Q&A: I've lost my job. How will the stimulus plan help me?

McClatchy NewspapersFebruary 17, 2009 

WASHINGTON — President Barack Obama signed into law Tuesday the largest government economic rescue plan in the nation's history, a $787 billion package of spending, tax cuts and tax credits that's designed to help pull the nation out of what's becoming the worst downturn since the Great Depression.

The American Recovery and Reinvestment Act includes everything from money to refurbish public housing to incentives for energy conservation. The 1,000-page plan aims to create and preserve jobs, and also to accelerate the transformation of key economic sectors.

While the plan provides some benefits directly to individuals, the main way it's intended to help Americans is to promote economic activity nationwide. The stimulus is but one part of a multi-front attack by government on the recession.

Other parts include the mortgage-relief program that Obama will announce on Wednesday and the next phase of the bank bailout, to be announced soon. They're all intended to work together, along with efforts by the Federal Reserve to kick-start the economy. However, individuals will benefit most once the economy resumes growth rather than from the stimulus itself.

Here are some answers to questions about what the stimulus plan might mean to taxpayers and consumers.

Q: Will I get a tax rebate like last year?

A: No. Taxpayers won't receive checks this year. This plan involves a payroll tax cut, where employers will withhold less in taxes, meaning there will be a modest bump up in take-home pay until an income threshold is met. The cap is $400 for single filers and $800 for joint filers whose adjusted gross income falls below $75,000 and $150,000, respectively.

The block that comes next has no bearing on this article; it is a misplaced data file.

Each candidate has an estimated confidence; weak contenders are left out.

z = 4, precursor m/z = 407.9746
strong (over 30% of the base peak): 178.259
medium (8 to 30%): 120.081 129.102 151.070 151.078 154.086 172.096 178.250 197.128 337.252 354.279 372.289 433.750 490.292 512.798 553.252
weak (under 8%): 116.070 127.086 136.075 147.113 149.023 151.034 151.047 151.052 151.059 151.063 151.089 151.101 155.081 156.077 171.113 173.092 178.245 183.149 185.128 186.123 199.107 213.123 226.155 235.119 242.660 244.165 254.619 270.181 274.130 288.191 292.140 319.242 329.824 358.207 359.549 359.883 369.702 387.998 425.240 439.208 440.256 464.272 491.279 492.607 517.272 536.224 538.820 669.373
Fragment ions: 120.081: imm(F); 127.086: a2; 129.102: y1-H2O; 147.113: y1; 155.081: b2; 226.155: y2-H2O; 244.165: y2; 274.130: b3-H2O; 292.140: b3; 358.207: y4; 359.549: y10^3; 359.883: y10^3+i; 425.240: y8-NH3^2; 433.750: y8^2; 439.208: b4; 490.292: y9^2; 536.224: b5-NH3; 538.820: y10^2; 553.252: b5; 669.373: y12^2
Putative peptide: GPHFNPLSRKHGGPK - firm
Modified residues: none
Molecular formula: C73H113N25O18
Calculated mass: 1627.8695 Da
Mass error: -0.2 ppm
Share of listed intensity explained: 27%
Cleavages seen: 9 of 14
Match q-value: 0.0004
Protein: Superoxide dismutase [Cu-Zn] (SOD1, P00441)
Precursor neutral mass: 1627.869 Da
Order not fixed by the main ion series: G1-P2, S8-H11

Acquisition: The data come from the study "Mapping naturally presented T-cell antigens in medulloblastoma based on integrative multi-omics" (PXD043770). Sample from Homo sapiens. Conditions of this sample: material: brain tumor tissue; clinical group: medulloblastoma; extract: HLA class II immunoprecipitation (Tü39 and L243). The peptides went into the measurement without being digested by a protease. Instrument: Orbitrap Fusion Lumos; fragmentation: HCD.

Q: What if I'm self-employed?

A: You must adjust your quarterly tax filings to capture this credit.

Q: I don't earn a lot. How else does the stimulus plan help me?

A: The stimulus plan includes a temporary expansion of the earned-income tax credit for families with three or more children, and it allows more low-income families to receive a refundable child tax credit this year and next. For recipients of food stamps, the dollar amount of this assistance will increase by 14 percent.

Q: What about people who are disabled or living on their Social Security checks?

A: The Social Security Administration will be sending a one-time $250 "economic recovery payment" within 120 days for people in this category. Check the agency's Web site, or AARP's Web site, in the coming days for more detail.

Q: I've lost my job. How does this help?

A: If you're eligible for unemployment benefits this year, you no longer will have to pay federal taxes on the first $2,400 of these benefits. The bill also extends unemployment benefits that would've phased out in March through December, and it raises the average weekly benefit by $25 a week, to $325.

Q: I've lost my health insurance. Where do I get coverage for my family?

A: If you lose job this year and choose to take Cobra coverage to keep your family covered on health care, the government will now subsidize up to 65 percent of the costs of your premium for nine months. If you lost your job anytime after Sept. 1 and elected not to receive Cobra coverage but now want it, you can contact your former employer and it should be available. Help on Cobra premiums will be available to any worker laid off from Sept. 1, 2008, to Dec. 31, 2009.

Q: I need to buy a car. Does the stimulus plan help me?

A: It doesn't provide the steep tax credits some prominent economists had advocated but will allow you to deduct from your federal taxes the state sales tax that are associated with buying a car, truck, motorcycle or recreational vehicle. This benefit phases out for single tax filers who have adjusted gross incomes above $125,000 or joint filers above $250,000.

Q: There'd been talk of a $15,000 tax credit for home purchases. Is this in the stimulus?

A: No. The stimulus plan expanded an existing program for first-time homebuyers, but didn't expand it to everyone. It raised by $500, to $8,000, the tax credit for first-time buyers who purchase a home. Before, this credit had to be repaid if a home was sold within three years of purchase. That repayment no longer is required.

ON THE WEB

Social Security's economic recovery one-time payments information page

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